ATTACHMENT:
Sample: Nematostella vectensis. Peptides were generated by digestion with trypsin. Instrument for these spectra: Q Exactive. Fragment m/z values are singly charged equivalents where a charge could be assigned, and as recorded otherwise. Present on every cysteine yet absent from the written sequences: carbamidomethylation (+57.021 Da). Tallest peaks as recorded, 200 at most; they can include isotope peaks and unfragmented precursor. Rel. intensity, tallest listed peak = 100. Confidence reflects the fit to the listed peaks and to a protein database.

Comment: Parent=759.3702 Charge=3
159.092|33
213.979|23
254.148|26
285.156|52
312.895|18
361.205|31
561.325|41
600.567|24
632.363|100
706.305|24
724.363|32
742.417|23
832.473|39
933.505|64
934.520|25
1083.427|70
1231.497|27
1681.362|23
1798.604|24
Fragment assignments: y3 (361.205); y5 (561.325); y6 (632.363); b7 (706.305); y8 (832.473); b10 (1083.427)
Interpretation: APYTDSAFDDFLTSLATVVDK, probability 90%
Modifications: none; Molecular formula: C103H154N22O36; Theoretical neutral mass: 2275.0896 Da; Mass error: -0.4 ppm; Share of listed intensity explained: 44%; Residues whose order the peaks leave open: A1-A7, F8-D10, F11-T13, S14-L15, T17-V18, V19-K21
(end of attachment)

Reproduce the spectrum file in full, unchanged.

Sample: Nematostella vectensis. Peptides were generated by digestion with trypsin. Instrument for these spectra: Q Exactive. Fragment m/z values are singly charged equivalents where a charge could be assigned, and as recorded otherwise. Present on every cysteine yet absent from the written sequences: carbamidomethylation (+57.021 Da). Tallest peaks as recorded, 200 at most; they can include isotope peaks and unfragmented precursor. Rel. intensity, tallest listed peak = 100. Confidence reflects the fit to the listed peaks and to a protein database.

Comment: Parent=759.3702 Charge=3
159.092|33
213.979|23
254.148|26
285.156|52
312.895|18
361.205|31
561.325|41
600.567|24
632.363|100
706.305|24
724.363|32
742.417|23
832.473|39
933.505|64
934.520|25
1083.427|70
1231.497|27
1681.362|23
1798.604|24
Fragment assignments: y3 (361.205); y5 (561.325); y6 (632.363); b7 (706.305); y8 (832.473); b10 (1083.427)
Interpretation: APYTDSAFDDFLTSLATVVDK, probability 90%
Modifications: none; Molecular formula: C103H154N22O36; Theoretical neutral mass: 2275.0896 Da; Mass error: -0.4 ppm; Share of listed intensity explained: 44%; Residues whose order the peaks leave open: A1-A7, F8-D10, F11-T13, S14-L15, T17-V18, V19-K21